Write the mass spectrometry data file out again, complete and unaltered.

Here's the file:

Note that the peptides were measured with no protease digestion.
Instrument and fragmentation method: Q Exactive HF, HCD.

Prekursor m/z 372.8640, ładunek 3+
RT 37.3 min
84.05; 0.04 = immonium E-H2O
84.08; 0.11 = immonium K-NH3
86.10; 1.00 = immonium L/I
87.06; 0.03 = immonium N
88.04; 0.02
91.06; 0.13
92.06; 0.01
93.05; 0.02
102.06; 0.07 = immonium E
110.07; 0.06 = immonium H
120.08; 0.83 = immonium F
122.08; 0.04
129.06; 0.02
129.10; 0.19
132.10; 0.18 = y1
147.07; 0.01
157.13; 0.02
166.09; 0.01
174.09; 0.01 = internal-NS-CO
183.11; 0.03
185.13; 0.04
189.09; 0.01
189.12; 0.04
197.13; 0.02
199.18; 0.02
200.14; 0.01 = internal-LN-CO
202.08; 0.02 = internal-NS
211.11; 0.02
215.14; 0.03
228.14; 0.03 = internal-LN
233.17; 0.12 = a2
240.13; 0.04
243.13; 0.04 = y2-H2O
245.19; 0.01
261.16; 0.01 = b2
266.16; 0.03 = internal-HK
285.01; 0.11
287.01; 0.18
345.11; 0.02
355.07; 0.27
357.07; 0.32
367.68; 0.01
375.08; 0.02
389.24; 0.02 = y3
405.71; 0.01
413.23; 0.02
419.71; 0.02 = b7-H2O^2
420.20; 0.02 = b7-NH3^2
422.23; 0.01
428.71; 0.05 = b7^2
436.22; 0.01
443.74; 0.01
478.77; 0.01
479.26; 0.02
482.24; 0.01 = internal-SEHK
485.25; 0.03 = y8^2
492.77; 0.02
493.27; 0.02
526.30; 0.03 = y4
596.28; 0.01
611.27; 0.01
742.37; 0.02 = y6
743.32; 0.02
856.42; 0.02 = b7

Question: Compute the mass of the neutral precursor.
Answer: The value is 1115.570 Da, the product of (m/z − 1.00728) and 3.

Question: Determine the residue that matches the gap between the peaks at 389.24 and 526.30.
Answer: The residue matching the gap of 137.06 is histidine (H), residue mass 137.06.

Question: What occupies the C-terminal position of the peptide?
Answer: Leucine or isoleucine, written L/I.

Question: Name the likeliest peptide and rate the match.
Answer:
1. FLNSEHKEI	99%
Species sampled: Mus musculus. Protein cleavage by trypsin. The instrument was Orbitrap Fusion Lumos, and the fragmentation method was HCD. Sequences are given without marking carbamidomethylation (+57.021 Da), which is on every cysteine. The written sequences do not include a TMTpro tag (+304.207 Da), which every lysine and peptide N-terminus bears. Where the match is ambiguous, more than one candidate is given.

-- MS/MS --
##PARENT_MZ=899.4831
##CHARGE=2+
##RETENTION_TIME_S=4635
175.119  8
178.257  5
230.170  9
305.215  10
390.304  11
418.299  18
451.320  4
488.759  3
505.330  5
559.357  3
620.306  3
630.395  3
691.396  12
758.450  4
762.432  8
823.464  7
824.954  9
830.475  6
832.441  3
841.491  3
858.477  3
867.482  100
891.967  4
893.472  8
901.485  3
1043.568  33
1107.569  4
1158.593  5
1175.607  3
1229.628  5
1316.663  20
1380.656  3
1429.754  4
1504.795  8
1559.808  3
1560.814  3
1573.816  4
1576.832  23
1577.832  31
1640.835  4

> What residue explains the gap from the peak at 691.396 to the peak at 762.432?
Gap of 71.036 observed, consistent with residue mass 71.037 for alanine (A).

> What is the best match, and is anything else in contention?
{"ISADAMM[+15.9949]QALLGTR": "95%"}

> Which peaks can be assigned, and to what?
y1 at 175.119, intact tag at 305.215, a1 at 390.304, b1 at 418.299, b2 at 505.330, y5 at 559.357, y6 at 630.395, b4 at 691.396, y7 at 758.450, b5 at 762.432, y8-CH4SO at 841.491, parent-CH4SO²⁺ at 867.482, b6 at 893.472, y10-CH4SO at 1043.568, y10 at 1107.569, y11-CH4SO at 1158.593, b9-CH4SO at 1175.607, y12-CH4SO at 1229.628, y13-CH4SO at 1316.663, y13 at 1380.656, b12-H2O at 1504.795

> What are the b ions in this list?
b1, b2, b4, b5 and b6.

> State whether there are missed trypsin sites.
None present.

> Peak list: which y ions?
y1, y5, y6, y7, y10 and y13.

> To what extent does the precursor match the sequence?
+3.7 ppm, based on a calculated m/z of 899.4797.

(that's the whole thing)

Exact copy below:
Note that the peptides were measured with no protease digestion.
Instrument and fragmentation method: Q Exactive HF, HCD.

Prekursor m/z 372.8640, ładunek 3+
RT 37.3 min
84.05; 0.04 = immonium E-H2O
84.08; 0.11 = immonium K-NH3
86.10; 1.00 = immonium L/I
87.06; 0.03 = immonium N
88.04; 0.02
91.06; 0.13
92.06; 0.01
93.05; 0.02
102.06; 0.07 = immonium E
110.07; 0.06 = immonium H
120.08; 0.83 = immonium F
122.08; 0.04
129.06; 0.02
129.10; 0.19
132.10; 0.18 = y1
147.07; 0.01
157.13; 0.02
166.09; 0.01
174.09; 0.01 = internal-NS-CO
183.11; 0.03
185.13; 0.04
189.09; 0.01
189.12; 0.04
197.13; 0.02
199.18; 0.02
200.14; 0.01 = internal-LN-CO
202.08; 0.02 = internal-NS
211.11; 0.02
215.14; 0.03
228.14; 0.03 = internal-LN
233.17; 0.12 = a2
240.13; 0.04
243.13; 0.04 = y2-H2O
245.19; 0.01
261.16; 0.01 = b2
266.16; 0.03 = internal-HK
285.01; 0.11
287.01; 0.18
345.11; 0.02
355.07; 0.27
357.07; 0.32
367.68; 0.01
375.08; 0.02
389.24; 0.02 = y3
405.71; 0.01
413.23; 0.02
419.71; 0.02 = b7-H2O^2
420.20; 0.02 = b7-NH3^2
422.23; 0.01
428.71; 0.05 = b7^2
436.22; 0.01
443.74; 0.01
478.77; 0.01
479.26; 0.02
482.24; 0.01 = internal-SEHK
485.25; 0.03 = y8^2
492.77; 0.02
493.27; 0.02
526.30; 0.03 = y4
596.28; 0.01
611.27; 0.01
742.37; 0.02 = y6
743.32; 0.02
856.42; 0.02 = b7

Question: Compute the mass of the neutral precursor.
Answer: The value is 1115.570 Da, the product of (m/z − 1.00728) and 3.

Question: Determine the residue that matches the gap between the peaks at 389.24 and 526.30.
Answer: The residue matching the gap of 137.06 is histidine (H), residue mass 137.06.

Question: What occupies the C-terminal position of the peptide?
Answer: Leucine or isoleucine, written L/I.

Question: Name the likeliest peptide and rate the match.
Answer:
1. FLNSEHKEI	99%
Species sampled: Mus musculus. Protein cleavage by trypsin. The instrument was Orbitrap Fusion Lumos, and the fragmentation method was HCD. Sequences are given without marking carbamidomethylation (+57.021 Da), which is on every cysteine. The written sequences do not include a TMTpro tag (+304.207 Da), which every lysine and peptide N-terminus bears. Where the match is ambiguous, more than one candidate is given.

-- MS/MS --
##PARENT_MZ=899.4831
##CHARGE=2+
##RETENTION_TIME_S=4635
175.119  8
178.257  5
230.170  9
305.215  10
390.304  11
418.299  18
451.320  4
488.759  3
505.330  5
559.357  3
620.306  3
630.395  3
691.396  12
758.450  4
762.432  8
823.464  7
824.954  9
830.475  6
832.441  3
841.491  3
858.477  3
867.482  100
891.967  4
893.472  8
901.485  3
1043.568  33
1107.569  4
1158.593  5
1175.607  3
1229.628  5
1316.663  20
1380.656  3
1429.754  4
1504.795  8
1559.808  3
1560.814  3
1573.816  4
1576.832  23
1577.832  31
1640.835  4

> What residue explains the gap from the peak at 691.396 to the peak at 762.432?
Gap of 71.036 observed, consistent with residue mass 71.037 for alanine (A).

> What is the best match, and is anything else in contention?
{"ISADAMM[+15.9949]QALLGTR": "95%"}

> Which peaks can be assigned, and to what?
y1 at 175.119, intact tag at 305.215, a1 at 390.304, b1 at 418.299, b2 at 505.330, y5 at 559.357, y6 at 630.395, b4 at 691.396, y7 at 758.450, b5 at 762.432, y8-CH4SO at 841.491, parent-CH4SO²⁺ at 867.482, b6 at 893.472, y10-CH4SO at 1043.568, y10 at 1107.569, y11-CH4SO at 1158.593, b9-CH4SO at 1175.607, y12-CH4SO at 1229.628, y13-CH4SO at 1316.663, y13 at 1380.656, b12-H2O at 1504.795

> What are the b ions in this list?
b1, b2, b4, b5 and b6.

> State whether there are missed trypsin sites.
None present.

> Peak list: which y ions?
y1, y5, y6, y7, y10 and y13.

> To what extent does the precursor match the sequence?
+3.7 ppm, based on a calculated m/z of 899.4797.